On the water by 1:30, the rented electric moved so slow I quickly phoned the visitor center and asked for another battery, and brought the 16 foot aluminum dockside. This time we pressed off towards the far stands of timber at a good pace, trolling Rat-L-Traps, a technique that worked on one pound white perch last summer. We did mark a couple big fish on bait shoals, which may have been hybrid stripers, but got no hits on the way to the hump with flooded timber. About a hundred yards from our destination, gray smoke spurted from the power cable. In no time, the entire cable went up in a great puff of smoke, the postive cable near the battery burning through and separating, as you can vaguely see in the photo. Once again I phoned the visitor center. This time we were towed back to the dock, given a new motor and battery, and an extra half hour.
I spoke to the ranger as he took us in, asked if alewives exist here. He wasn't certain. But he did say that hybrid stripers actually reproduce in Manasquan Reservoir. I may do some research on this subject. Apparently the hybrids do grow large; how they do this without alewives I'd like to know, if that's the case.
Anyhow, this time we didn't even try to reach the hump. A couple stands of timber relatively close to the rental docks and boat launch are obviously extensive enough, with deep water, to hold bass. And they probably get overlooked by anglers headed where the grass is supposedly greener. My son's first cast yielded a nice bass about a pound and a half. He used his "secret weapon"--a nightcrawler on a plain shank size 6 hook with a large split shot, which got it down on the bottom in 12 feet of water, outside the edge of timber. So I knew in all likelihood more bass were nearby. In fact, large fish showed up in our sonar scan right under the boat, and while I fished a Chatterbait, and Rat-L-Trap, very thoroughly, my son put his nightcrawlers straight down. He pulled up another largemouth, under a pound, a yellow perch, and lost two other fish, apparently bass under a pound.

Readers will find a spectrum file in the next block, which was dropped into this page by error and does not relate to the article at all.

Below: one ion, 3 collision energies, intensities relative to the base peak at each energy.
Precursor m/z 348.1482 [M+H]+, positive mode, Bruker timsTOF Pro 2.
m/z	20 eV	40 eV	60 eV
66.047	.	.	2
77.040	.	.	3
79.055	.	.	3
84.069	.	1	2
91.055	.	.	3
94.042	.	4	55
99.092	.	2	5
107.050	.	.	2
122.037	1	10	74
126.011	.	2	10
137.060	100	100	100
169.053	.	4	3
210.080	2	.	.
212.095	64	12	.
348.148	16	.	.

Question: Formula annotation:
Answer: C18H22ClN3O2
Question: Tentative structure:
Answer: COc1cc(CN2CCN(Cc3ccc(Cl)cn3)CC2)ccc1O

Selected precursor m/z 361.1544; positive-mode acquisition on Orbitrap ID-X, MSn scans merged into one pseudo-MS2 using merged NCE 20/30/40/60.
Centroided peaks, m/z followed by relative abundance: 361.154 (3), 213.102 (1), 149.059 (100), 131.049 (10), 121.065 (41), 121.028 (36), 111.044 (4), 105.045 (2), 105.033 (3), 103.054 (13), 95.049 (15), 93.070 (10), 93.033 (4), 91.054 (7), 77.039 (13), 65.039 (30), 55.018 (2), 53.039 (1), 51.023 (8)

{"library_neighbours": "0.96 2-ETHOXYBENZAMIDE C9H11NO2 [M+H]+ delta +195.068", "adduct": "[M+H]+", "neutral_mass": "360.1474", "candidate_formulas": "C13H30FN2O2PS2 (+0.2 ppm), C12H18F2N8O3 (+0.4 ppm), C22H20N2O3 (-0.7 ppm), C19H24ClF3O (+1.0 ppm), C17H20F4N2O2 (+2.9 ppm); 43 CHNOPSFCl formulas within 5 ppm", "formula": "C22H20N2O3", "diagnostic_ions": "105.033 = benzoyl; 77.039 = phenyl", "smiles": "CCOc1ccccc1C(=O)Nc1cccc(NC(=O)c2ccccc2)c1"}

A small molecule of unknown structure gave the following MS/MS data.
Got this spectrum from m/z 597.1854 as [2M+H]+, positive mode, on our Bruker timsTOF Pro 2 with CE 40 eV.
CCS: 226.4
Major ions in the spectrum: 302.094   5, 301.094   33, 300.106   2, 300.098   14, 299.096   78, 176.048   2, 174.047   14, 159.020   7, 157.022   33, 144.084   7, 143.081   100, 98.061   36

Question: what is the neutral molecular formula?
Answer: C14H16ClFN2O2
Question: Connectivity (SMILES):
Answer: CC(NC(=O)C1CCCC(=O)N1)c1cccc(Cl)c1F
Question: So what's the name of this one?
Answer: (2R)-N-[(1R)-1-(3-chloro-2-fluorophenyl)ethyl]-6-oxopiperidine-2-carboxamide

We fished more than a few other ranges, anchoring in the fairly heavy wind. I fished a 7 1/2 inch Chompers plastic worm for the most part, catching a 14 inch largemouth, and another that wasn't more than 5 inches long--on that 7 1/2 inch worm! All of these fish held in eight to 12 feet of water, and while Manasqauan Reservoir is clear water, it is not nearly so clear as Round Valley Reservoir--where largemouths do spawn in 10 feet of water. Matt's largest fish was fat as a ham, apparently ripe with eggs. I was told in the visitor center that bass are on the beds, but who knows--I didn't see any on beds in the shallows. Surface water temperature rose from 62 to 63, below the typical spawning range of about 68.
At 5:20 a great wind came up, whitecaps immediately leapt forward, and we were blown about, unable to position forward. When I tried to make it into a protected cove (probably too shallow), I almost collided with two moored crew team captain boats, unable to steer effectively in the wind. I managed to swing the boat out of the way, and we went in, carried quickly on the rollers.